Temporary replacement pylons, for the three blown down in high winds north of Hanmer Springs on Friday morning, were last night once again allowing electricity transfer between the North and South Islands, ending the effective splitting asunder of the Kiwi wholesale electricity market of recent days.
Some major North Island industries, particularly pulp and paper makers, were forced to cut production after the Cook St link went down, though Methanex Taranaki methanol production was not affected.
Spot electricity prices in the upper North Island, which had soared from less than $NZ60 to $NZ900 per megawatt hour, fell rapidly, to about $NZ41, once the high voltage DC link was restored yesterday.
However, there was little respite for the North Island generators who had cranked their thermal stations to compensate for there being no cheap South Island hydroelectricity available.
Genesis spokeswoman Carolyn Vavasour told EnergyReview.Net today that the company's 1000MW Huntly gas-coal station was still running at full available capacity, subject to resource consent constraints relating to Waikato River heating.
Contact spokesman Pattrick Smellie could not be contacted, though it is known its Taranaki Combined Cycle, Otahuhu A and New Plymouth are now easing back electricity production levels.
The situation is complicated by a 250MW unit at Huntly being out for scheduled maintenance, as is Contact Energy's 365MW Otahuhu B gas-fired station in Auckland and the nearby Mighty River Power 123MW Southdown cogeneration plant.
Also, the wildly fluctuating spot market has caused some concern, with Major Electricity Users Group chairman Terrence Currie saying the price volatility of the past few days indicates an unstable market.
However, market operator M-Co says the market is working well, with price hikes signalling that cheap power was no longer available to big North Island electricity users.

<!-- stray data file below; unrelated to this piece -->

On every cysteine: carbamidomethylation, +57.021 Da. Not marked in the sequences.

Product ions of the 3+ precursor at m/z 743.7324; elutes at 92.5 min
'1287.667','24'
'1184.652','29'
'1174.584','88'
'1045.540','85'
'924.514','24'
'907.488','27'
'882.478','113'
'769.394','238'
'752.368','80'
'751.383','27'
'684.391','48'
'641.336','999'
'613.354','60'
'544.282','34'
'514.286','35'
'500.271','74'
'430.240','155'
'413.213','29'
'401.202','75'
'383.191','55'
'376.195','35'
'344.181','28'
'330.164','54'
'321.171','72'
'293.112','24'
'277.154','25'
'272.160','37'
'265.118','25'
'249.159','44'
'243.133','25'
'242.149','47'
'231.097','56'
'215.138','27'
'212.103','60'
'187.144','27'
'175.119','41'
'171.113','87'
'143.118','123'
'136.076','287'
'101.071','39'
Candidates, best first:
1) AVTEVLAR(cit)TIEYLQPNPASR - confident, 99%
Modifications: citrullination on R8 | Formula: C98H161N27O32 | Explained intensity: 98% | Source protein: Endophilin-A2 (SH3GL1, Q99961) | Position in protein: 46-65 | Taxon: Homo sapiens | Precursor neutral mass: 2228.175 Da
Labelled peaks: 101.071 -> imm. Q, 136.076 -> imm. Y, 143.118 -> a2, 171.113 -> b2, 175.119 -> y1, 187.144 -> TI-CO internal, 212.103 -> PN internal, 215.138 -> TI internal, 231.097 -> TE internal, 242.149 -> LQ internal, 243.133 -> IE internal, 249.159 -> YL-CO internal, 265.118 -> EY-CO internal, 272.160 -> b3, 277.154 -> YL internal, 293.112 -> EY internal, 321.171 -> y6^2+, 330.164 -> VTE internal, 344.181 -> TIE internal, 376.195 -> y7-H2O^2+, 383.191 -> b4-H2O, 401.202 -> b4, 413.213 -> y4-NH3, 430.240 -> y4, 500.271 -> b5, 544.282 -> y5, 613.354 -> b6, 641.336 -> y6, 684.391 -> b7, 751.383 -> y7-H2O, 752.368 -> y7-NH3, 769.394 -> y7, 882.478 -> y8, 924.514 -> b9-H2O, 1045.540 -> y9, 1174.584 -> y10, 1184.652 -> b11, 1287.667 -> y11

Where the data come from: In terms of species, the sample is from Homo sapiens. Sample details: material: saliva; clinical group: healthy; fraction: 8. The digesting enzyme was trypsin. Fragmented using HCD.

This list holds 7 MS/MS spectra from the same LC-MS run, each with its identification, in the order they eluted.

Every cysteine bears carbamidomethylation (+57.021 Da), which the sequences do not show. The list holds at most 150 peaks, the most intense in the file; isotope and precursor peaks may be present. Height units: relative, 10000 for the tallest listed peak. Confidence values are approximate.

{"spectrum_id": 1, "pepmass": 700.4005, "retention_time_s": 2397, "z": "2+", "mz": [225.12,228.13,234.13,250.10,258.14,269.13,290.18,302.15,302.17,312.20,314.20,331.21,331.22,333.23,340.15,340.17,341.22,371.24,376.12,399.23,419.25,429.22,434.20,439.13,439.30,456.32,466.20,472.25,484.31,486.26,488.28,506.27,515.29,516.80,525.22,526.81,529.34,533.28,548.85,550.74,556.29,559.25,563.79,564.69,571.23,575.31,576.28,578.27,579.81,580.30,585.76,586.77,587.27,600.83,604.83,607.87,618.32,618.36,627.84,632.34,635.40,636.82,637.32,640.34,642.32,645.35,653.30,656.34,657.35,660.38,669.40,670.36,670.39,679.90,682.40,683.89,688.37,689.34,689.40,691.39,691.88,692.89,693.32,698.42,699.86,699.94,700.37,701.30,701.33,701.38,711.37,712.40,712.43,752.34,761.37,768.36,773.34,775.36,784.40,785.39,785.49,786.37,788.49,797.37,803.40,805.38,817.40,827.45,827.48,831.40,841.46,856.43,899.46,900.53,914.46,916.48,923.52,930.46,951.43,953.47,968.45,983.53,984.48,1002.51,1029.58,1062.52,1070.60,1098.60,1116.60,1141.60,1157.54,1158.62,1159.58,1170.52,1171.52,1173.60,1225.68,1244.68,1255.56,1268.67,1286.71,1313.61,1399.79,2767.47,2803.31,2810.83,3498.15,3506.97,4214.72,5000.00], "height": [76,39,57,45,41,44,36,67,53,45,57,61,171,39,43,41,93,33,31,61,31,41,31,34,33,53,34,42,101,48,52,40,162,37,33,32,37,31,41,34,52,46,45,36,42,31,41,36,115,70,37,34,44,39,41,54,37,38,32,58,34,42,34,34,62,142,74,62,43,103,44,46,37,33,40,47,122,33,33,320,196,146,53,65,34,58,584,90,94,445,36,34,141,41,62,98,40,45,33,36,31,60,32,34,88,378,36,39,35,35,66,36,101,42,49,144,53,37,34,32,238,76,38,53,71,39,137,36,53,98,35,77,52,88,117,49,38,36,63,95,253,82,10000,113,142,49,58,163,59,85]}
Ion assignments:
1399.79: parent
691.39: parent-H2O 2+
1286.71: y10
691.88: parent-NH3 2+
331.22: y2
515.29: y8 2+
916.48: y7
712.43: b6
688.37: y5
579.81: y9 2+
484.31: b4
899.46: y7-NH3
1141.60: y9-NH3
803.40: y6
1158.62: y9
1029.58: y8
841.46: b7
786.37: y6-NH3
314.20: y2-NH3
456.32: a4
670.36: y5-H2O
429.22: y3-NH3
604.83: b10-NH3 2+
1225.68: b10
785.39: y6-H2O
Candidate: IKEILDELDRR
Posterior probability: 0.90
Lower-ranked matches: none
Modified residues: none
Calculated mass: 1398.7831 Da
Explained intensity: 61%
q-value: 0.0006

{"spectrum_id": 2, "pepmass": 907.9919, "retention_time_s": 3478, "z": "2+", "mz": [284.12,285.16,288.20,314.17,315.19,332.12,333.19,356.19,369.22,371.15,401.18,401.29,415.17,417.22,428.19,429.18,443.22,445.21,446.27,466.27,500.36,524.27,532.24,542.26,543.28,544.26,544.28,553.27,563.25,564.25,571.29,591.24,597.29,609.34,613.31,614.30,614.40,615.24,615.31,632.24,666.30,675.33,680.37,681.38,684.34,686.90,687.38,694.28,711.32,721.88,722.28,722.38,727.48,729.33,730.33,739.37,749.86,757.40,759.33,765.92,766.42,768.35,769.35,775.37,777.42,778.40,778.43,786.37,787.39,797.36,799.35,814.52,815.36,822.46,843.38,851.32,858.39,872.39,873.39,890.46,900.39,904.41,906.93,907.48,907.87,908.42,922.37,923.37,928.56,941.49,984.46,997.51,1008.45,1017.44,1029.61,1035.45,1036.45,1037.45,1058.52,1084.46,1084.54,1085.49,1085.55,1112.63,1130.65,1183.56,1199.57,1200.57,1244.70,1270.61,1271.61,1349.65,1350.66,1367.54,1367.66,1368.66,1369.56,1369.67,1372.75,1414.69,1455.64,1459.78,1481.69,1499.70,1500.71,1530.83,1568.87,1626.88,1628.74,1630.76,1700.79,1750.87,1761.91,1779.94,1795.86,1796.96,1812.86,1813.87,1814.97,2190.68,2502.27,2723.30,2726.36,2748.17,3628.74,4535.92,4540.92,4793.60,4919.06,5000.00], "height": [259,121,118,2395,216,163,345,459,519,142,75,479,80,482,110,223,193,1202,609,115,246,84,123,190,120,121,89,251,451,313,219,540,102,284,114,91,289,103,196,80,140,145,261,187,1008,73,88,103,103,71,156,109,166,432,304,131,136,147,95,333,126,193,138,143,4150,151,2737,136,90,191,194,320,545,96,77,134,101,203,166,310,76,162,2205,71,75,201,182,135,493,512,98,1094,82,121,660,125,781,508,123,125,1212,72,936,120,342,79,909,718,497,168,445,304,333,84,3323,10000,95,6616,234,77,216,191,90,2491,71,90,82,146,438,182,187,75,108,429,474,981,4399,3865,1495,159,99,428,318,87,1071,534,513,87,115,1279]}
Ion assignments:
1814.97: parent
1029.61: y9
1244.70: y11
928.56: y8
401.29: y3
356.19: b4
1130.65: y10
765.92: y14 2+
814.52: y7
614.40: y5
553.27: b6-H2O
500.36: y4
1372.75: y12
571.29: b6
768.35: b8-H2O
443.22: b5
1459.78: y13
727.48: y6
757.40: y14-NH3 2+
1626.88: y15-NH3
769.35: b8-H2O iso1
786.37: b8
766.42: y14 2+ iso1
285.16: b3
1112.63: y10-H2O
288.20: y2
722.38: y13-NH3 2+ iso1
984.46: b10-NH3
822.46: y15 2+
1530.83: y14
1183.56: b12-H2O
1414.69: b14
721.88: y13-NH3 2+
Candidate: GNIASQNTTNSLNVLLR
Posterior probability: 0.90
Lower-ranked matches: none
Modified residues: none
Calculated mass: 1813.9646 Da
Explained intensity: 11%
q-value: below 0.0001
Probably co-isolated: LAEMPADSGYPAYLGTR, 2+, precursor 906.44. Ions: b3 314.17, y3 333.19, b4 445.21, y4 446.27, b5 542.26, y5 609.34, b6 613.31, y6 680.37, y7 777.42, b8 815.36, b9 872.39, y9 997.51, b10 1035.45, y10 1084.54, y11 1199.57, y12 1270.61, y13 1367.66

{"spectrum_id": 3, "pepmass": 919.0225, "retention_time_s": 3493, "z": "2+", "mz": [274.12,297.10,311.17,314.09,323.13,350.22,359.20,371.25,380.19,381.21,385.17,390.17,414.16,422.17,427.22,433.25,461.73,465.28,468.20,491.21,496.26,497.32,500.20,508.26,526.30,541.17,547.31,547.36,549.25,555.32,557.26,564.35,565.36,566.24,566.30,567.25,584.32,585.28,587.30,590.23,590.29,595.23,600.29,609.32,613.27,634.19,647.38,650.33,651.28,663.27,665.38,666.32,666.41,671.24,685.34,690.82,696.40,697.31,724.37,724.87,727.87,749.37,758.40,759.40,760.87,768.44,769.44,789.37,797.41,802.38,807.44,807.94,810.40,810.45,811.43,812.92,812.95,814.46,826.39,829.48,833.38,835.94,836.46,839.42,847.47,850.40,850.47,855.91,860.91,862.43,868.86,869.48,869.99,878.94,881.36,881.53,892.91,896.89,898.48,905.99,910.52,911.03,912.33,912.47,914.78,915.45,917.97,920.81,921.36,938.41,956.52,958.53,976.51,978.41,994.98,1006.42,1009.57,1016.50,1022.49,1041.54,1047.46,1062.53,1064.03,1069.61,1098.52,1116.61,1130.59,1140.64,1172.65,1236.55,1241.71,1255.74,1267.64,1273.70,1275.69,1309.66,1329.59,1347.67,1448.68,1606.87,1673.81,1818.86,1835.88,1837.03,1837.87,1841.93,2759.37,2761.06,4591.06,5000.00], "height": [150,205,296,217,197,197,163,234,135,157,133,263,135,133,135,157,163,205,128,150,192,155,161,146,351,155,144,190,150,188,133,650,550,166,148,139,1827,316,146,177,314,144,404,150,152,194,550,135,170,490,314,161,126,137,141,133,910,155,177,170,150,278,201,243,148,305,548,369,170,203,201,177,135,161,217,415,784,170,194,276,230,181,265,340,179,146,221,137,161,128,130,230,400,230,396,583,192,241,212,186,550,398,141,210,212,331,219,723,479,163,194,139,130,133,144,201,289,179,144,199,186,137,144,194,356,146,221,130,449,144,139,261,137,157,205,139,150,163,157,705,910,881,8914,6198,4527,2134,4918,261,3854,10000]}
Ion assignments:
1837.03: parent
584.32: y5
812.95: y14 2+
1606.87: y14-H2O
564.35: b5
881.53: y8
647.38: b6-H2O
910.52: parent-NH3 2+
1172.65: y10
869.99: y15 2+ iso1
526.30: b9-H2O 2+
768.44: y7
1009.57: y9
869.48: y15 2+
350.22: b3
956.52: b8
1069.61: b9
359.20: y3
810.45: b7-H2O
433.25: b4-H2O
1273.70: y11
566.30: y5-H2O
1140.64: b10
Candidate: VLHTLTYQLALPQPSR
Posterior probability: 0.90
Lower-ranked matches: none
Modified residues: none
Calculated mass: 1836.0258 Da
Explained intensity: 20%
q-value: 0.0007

Currie said it needed to be determined if the price volatility was because of inherent flaws in the market, or the behaviour of the big power generators. "It is completely unrealistic to expect end users, or for that matter prospective new entrant generators or retailers, to operate in such an unstable wholesale market," he is reported as saying.
Currie believed energy intensive industries had lost confidence in the ability of the sector to provide secure supplies of electricity at competitive prices and said there was not enough competition in the market, which is dominated by five big generator-retailers, three of which are government-owned.
However, M-Co acting market operations manager Shane Dinnan is reported as saying the wholesale spot market behaved as expected _ signalling a shortage of low-priced generation when the link went down, along with the Otahuhu, Southdown and Huntly maintenance outages.
There was no shortage of electricity, just less "baseload capacity" available, Dinnan said, adding that only consumers with significant spot-price contracts would have been affected by the wholesale price spikes, not those on fixed price contracts or with sufficient hedge contracts.